Winter brings reduced temperatures that make magical snowscapes possible. However, the same conditions that create beautiful snowfalls can also lead to power outages when storms affect the roads and electric grid.
Although power outages in the summer can be a nuisance, loss of electricity in the winter can be dangerous and even life-threatening. Check out these four tips to ensure you’re prepared for a potential blackout this winter.
In some cases, losing power could directly affect your access to food and water. For instance, you may not be able to reach nearby stores if the weather is severe enough to cause a power outage. Even if you manage to traverse icy roads, other shoppers may have cleaned out the shelves.
To prepare for potential winter storms, you should stock enough nonperishable food to feed each person in your household for two weeks minimum. Canned goods and freeze-dried foods are good options, as they last a long time and don’t require refrigeration.
Your water supply will probably also be affected by a power outage. Most city water is distributed with electric pumps, and many home well systems also operate off electricity. To ensure you have potable water until power is restored, stock 1 gallon of drinking water per day for each person.
Staying warm is even more important than having access to food and water. Hypothermia can take hold quickly if your body temperature drops below 95 F. Thankfully, there are several concrete steps you can take to ensure your family remains cozy and safe during a power outage.
It’s a good idea to invest in a backup generator or portable heater that can act as a second line of defense in case you lose electricity. Powerful ones can supply electricity to your whole house. A more budget-friendly route is to wear layers of clothing and camp out in the warmest room in your home until the power comes back on.
You’ll also miss light if you lose electricity. The sun often goes down early in the day during the winter, so solar devices may not be as effective as usual. Storing flashlights, batteries, candles and lighters will ensure you have instant access to light around the clock.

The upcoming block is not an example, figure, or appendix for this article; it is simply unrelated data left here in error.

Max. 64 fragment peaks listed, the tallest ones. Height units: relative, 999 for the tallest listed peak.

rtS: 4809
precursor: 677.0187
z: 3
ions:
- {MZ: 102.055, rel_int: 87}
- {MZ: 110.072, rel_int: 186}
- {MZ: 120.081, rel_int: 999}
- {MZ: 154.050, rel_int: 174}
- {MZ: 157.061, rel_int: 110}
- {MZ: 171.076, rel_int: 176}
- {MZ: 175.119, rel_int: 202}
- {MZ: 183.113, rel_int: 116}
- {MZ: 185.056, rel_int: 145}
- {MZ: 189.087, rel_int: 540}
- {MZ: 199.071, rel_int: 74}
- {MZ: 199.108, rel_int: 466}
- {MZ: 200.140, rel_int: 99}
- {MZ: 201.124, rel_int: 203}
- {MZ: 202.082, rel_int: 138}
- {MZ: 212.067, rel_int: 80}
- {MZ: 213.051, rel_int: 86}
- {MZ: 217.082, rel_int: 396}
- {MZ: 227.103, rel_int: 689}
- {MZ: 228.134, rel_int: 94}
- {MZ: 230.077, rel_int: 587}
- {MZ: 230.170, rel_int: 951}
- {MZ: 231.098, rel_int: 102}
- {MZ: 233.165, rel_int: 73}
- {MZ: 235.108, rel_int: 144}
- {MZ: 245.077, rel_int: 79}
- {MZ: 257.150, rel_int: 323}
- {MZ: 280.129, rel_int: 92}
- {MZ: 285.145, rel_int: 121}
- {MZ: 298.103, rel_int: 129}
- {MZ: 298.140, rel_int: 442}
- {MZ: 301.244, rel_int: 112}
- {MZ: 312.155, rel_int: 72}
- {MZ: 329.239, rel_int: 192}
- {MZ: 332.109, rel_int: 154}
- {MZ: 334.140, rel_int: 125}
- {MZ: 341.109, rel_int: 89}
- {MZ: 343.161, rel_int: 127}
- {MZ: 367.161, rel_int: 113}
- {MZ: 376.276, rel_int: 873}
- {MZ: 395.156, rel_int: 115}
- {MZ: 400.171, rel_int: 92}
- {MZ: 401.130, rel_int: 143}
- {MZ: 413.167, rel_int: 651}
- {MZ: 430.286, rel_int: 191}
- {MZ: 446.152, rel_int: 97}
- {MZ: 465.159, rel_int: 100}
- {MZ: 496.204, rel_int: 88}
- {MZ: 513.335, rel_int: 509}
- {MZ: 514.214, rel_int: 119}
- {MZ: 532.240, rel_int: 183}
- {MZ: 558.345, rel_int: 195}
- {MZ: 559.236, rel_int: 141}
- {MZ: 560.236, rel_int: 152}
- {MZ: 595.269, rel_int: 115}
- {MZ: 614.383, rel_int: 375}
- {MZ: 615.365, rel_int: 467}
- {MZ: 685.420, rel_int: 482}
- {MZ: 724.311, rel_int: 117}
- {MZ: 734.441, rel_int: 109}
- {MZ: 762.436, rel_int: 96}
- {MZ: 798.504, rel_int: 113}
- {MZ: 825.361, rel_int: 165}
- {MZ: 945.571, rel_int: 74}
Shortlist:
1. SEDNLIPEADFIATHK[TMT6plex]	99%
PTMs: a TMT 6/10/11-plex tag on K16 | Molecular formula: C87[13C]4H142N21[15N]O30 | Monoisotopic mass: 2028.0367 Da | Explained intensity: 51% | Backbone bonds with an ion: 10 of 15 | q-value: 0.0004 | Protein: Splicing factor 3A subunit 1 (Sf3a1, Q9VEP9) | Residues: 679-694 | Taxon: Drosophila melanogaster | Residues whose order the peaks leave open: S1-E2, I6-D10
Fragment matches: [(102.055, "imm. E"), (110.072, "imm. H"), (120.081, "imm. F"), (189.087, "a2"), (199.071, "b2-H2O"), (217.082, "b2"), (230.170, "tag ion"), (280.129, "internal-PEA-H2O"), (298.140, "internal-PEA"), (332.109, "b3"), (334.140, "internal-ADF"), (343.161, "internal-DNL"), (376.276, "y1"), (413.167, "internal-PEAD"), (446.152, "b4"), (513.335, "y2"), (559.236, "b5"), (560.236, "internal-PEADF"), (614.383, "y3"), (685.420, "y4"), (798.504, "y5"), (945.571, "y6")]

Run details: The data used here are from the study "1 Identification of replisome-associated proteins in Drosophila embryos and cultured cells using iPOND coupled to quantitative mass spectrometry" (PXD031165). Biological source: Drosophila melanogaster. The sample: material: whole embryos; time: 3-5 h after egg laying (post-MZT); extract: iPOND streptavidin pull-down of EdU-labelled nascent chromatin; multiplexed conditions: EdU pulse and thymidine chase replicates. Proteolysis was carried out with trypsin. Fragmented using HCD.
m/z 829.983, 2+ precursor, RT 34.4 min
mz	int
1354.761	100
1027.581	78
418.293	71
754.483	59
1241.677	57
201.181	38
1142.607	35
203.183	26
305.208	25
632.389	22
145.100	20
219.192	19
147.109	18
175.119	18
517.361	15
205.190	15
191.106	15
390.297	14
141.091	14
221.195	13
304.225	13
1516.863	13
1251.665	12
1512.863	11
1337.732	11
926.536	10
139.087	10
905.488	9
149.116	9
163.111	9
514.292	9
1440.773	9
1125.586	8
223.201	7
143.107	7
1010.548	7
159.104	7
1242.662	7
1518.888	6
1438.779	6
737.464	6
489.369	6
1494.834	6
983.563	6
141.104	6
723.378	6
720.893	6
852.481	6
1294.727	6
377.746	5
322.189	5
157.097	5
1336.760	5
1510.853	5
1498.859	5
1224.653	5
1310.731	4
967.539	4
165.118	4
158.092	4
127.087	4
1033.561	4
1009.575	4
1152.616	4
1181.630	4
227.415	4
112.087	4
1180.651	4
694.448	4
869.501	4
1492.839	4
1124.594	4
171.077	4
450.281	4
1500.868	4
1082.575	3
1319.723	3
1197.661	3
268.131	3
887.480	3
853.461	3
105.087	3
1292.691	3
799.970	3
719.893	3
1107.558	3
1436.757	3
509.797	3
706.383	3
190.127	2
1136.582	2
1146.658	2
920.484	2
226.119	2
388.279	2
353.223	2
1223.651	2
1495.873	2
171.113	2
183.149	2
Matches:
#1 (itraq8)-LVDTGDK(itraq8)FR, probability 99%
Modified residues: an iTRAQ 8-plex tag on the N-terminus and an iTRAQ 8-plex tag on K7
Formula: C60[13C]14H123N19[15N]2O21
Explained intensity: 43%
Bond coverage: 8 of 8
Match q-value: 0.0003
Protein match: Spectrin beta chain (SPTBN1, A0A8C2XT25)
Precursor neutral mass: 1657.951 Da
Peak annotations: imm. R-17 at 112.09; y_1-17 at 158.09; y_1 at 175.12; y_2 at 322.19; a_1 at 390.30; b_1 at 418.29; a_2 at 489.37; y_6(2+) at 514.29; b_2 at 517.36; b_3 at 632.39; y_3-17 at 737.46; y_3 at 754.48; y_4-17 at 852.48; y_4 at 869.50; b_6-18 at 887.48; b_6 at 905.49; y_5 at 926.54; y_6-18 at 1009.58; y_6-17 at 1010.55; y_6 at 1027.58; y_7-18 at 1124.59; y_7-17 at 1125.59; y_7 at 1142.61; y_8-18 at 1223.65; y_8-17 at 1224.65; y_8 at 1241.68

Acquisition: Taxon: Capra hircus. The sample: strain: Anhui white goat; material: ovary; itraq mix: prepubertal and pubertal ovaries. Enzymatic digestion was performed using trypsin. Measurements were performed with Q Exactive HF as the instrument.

A blackout quickly shows you the difference between what you thought you needed and which items are true necessities. In addition to food and shelter, some individuals must prepare for other personal needs that could make life challenging or dangerous until the power comes back on.
For example, some individuals rely on medical devices powered by electricity. Without a backup generator or another way to charge these devices, they could be in serious trouble in just 24 hours without electricity.
If you rely on medication or wear contacts, you should also consider creating a backup plan in case you can’t access these supporting devices as quickly as usual. Stocking essential medicine, getting a backup generator and purchasing glasses are good places to start.
Most people today communicate over battery-powered devices such as cellphones and computers. While your phone will still work after a power outage, it’s only a matter of time before the charge runs down and you can’t communicate with family, friends and local authorities.
Ensure you can communicate during a longer blackout by storing extra battery packs for your phone, computer and other important devices. Always take the time to recharge them before putting them away.
You should also invest in an emergency radio with extra batteries. This is a reliable way to connect to the outside world and keep you informed about what’s happening.
Winter power outages are common in areas with high snowfall and icy roads. Thankfully, these blackouts are easy to anticipate and can even make for a fun family camping event with the right preparation.
Provide for your basic needs and protect yourself from the dangers of winter power outages. The next time it snows, you won’t have to worry about how a loss of electricity could affect your life.